Rating: ****


Long Hot Summers: The Story Of The Style Council By The Style Council




Long Hot Summers: The Story Of The Style Council

The Style Council

Polydor/UMC 2020

Review by David Bowling


Music by The Style Council has been readily available for the last three decades. The latest entry, Long Hot Summers: The Story Of The Style Council, is a fine representation of the band’s career and is an excellent introduction to their career.

The Style Council begins and ends with Peter Weller. Weller is now 62 years old and remains one of the most respected musicians in English history. It is just about impossible for people in the United States to realize his popularity and musical impact in his home country.

Weller’s first band, The Jam, was one of the most popular and commercially successful of the English punk rock bands 1976-1982. He formed the Style Council in 1983 with keyboardist Mick Tolbot, formally of Dexy’s Midnight Runners.

The Style Council allowed Weller to move beyond the confines of punk music. He explored, jazz, pop, soul, and folk. His vocals took on new textures and the music was smoother. It was the lyrics that retained some of his punk roots. They were socially conscious and had an anger and bite to them. They were also tied to the band’s English roots, which may have prevented them from having a larger commercial appeal in the USA and in some ways ties the band to their era.

This release proves what a fine band the Style Council was through out their career. If you are looking for just the highlights, then this CD is it. Their American hit “My Ever Changing Mood,” “Why I Went Missing,” “Walls Come Tumbling Down,” “Life At The Top People’s Heath Farm,” “Ghosts Of Dachau,” and a bevy of others all exemplify the best of British post punk and mod music.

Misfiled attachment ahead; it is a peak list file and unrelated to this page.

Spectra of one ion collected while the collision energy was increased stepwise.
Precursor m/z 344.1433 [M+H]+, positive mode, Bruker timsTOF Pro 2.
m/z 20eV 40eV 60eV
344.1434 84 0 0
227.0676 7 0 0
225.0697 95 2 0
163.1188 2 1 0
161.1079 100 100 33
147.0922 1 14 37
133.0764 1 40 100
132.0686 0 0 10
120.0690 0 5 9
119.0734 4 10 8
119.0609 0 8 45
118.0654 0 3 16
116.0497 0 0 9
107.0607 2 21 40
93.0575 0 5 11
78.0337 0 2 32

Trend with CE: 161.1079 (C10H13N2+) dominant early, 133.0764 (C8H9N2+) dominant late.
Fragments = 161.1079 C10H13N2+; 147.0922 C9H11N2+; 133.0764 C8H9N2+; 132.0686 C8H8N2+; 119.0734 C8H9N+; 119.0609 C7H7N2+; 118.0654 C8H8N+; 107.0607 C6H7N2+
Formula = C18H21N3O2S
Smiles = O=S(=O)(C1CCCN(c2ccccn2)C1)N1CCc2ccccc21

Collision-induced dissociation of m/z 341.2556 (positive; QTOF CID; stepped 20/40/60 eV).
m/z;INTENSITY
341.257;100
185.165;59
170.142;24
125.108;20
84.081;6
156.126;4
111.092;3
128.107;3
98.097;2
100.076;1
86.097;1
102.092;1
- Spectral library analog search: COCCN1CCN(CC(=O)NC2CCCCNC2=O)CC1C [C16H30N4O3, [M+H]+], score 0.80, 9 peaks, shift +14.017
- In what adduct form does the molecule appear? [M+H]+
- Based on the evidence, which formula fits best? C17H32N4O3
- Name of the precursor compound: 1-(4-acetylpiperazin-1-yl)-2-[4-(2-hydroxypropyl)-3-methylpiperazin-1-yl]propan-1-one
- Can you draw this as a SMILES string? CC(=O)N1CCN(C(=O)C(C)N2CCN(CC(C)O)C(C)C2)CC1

It is a straight forward release with few surprises. An extended “Dropping Bombs On The White House” and a string-laden “My Ever Changing Moods” are the only significant additions.

Long Hot Summers: The Story Of The Style Council introduces their music to a new generation or two. There may not be a lot of new revelations but the old ground is covered very well.

Rating: ****


The Parade By The Greg Sover Band



The Parade

Greg Sover Band

Grounder Soul Music 2020

Review by David Bowling


The Greg Sover Band may not be a household name but he and his band have consistently produced a solid brand of blues/rock titled. They have now returned with a six song album featuring five originals songs and a nice cover of Cream’s “Politician” titled The Parade.

Their sound is fueled by Sover’s guitar mastery. His creativity comes in flurries and then he returns to the melody. He is supported by his basic band of guitarist Allen James, bassist Garry Lee, and drummer Tom Walling. He adds a harp and keyboards at times to fill in the sound.

Except for “Never To Late” written for Sover’s late mother; the pretty much take no prisoners. They may not expand the blues into any new ground but they cover the old very well. Sover is experienced enough to know who he is and is able to be very creative within the confines of his style.

The Greg Sover Band is still a work in progress but as a band they are in a good place. There music is very listenable and will keep your attention with repeated listens and at times that is more than enough.

Rating: ***